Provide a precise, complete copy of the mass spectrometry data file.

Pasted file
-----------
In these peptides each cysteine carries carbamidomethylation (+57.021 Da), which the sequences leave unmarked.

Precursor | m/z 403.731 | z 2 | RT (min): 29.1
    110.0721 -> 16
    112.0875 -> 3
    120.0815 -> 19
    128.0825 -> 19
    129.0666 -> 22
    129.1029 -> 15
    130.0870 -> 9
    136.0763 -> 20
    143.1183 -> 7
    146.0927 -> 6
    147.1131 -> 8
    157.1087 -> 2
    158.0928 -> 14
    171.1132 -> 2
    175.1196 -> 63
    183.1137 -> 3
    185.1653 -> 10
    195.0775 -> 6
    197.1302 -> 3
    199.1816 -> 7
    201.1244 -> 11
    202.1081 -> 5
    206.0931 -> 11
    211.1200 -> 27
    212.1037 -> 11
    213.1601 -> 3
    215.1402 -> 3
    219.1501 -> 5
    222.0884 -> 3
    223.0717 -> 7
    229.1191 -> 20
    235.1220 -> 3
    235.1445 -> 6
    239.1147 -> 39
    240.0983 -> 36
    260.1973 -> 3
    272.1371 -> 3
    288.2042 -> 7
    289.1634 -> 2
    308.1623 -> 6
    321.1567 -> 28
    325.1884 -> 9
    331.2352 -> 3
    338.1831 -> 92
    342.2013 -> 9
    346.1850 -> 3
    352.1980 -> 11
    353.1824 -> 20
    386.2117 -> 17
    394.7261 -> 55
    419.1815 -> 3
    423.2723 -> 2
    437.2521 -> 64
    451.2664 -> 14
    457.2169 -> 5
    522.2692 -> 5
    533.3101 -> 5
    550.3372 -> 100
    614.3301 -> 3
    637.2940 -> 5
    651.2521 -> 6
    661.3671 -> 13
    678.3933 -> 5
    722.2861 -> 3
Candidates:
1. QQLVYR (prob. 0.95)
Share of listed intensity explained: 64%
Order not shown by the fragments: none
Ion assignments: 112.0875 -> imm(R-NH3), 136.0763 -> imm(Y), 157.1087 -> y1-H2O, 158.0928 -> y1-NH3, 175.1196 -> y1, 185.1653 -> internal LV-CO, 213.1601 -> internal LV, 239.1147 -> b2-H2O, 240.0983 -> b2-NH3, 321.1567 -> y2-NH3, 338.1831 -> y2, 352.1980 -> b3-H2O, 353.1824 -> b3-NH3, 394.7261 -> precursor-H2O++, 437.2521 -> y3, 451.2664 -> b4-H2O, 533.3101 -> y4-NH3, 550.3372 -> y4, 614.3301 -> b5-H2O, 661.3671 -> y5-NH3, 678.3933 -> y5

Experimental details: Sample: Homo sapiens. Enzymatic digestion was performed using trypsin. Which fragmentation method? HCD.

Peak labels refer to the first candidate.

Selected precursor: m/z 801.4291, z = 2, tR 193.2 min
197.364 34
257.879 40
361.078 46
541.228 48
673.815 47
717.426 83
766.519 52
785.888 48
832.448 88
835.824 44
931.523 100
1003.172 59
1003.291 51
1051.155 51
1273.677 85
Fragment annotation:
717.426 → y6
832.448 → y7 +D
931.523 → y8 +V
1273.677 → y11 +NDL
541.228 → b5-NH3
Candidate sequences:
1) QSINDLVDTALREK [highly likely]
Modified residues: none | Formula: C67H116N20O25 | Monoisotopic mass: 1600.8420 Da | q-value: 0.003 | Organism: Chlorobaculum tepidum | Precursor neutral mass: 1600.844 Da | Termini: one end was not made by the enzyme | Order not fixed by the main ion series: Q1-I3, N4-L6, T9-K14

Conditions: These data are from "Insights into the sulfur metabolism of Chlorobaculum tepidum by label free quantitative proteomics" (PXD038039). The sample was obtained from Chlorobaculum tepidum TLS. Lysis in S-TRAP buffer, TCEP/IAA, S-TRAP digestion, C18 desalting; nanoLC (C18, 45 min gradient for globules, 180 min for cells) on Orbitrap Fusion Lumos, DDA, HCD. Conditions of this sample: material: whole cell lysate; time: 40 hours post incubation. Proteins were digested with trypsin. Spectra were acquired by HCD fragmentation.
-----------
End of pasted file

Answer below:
In these peptides each cysteine carries carbamidomethylation (+57.021 Da), which the sequences leave unmarked.

Precursor | m/z 403.731 | z 2 | RT (min): 29.1
    110.0721 -> 16
    112.0875 -> 3
    120.0815 -> 19
    128.0825 -> 19
    129.0666 -> 22
    129.1029 -> 15
    130.0870 -> 9
    136.0763 -> 20
    143.1183 -> 7
    146.0927 -> 6
    147.1131 -> 8
    157.1087 -> 2
    158.0928 -> 14
    171.1132 -> 2
    175.1196 -> 63
    183.1137 -> 3
    185.1653 -> 10
    195.0775 -> 6
    197.1302 -> 3
    199.1816 -> 7
    201.1244 -> 11
    202.1081 -> 5
    206.0931 -> 11
    211.1200 -> 27
    212.1037 -> 11
    213.1601 -> 3
    215.1402 -> 3
    219.1501 -> 5
    222.0884 -> 3
    223.0717 -> 7
    229.1191 -> 20
    235.1220 -> 3
    235.1445 -> 6
    239.1147 -> 39
    240.0983 -> 36
    260.1973 -> 3
    272.1371 -> 3
    288.2042 -> 7
    289.1634 -> 2
    308.1623 -> 6
    321.1567 -> 28
    325.1884 -> 9
    331.2352 -> 3
    338.1831 -> 92
    342.2013 -> 9
    346.1850 -> 3
    352.1980 -> 11
    353.1824 -> 20
    386.2117 -> 17
    394.7261 -> 55
    419.1815 -> 3
    423.2723 -> 2
    437.2521 -> 64
    451.2664 -> 14
    457.2169 -> 5
    522.2692 -> 5
    533.3101 -> 5
    550.3372 -> 100
    614.3301 -> 3
    637.2940 -> 5
    651.2521 -> 6
    661.3671 -> 13
    678.3933 -> 5
    722.2861 -> 3
Candidates:
1. QQLVYR (prob. 0.95)
Share of listed intensity explained: 64%
Order not shown by the fragments: none
Ion assignments: 112.0875 -> imm(R-NH3), 136.0763 -> imm(Y), 157.1087 -> y1-H2O, 158.0928 -> y1-NH3, 175.1196 -> y1, 185.1653 -> internal LV-CO, 213.1601 -> internal LV, 239.1147 -> b2-H2O, 240.0983 -> b2-NH3, 321.1567 -> y2-NH3, 338.1831 -> y2, 352.1980 -> b3-H2O, 353.1824 -> b3-NH3, 394.7261 -> precursor-H2O++, 437.2521 -> y3, 451.2664 -> b4-H2O, 533.3101 -> y4-NH3, 550.3372 -> y4, 614.3301 -> b5-H2O, 661.3671 -> y5-NH3, 678.3933 -> y5

Experimental details: Sample: Homo sapiens. Enzymatic digestion was performed using trypsin. Which fragmentation method? HCD.

Peak labels refer to the first candidate.

Selected precursor: m/z 801.4291, z = 2, tR 193.2 min
197.364 34
257.879 40
361.078 46
541.228 48
673.815 47
717.426 83
766.519 52
785.888 48
832.448 88
835.824 44
931.523 100
1003.172 59
1003.291 51
1051.155 51
1273.677 85
Fragment annotation:
717.426 → y6
832.448 → y7 +D
931.523 → y8 +V
1273.677 → y11 +NDL
541.228 → b5-NH3
Candidate sequences:
1) QSINDLVDTALREK [highly likely]
Modified residues: none | Formula: C67H116N20O25 | Monoisotopic mass: 1600.8420 Da | q-value: 0.003 | Organism: Chlorobaculum tepidum | Precursor neutral mass: 1600.844 Da | Termini: one end was not made by the enzyme | Order not fixed by the main ion series: Q1-I3, N4-L6, T9-K14

Conditions: These data are from "Insights into the sulfur metabolism of Chlorobaculum tepidum by label free quantitative proteomics" (PXD038039). The sample was obtained from Chlorobaculum tepidum TLS. Lysis in S-TRAP buffer, TCEP/IAA, S-TRAP digestion, C18 desalting; nanoLC (C18, 45 min gradient for globules, 180 min for cells) on Orbitrap Fusion Lumos, DDA, HCD. Conditions of this sample: material: whole cell lysate; time: 40 hours post incubation. Proteins were digested with trypsin. Spectra were acquired by HCD fragmentation.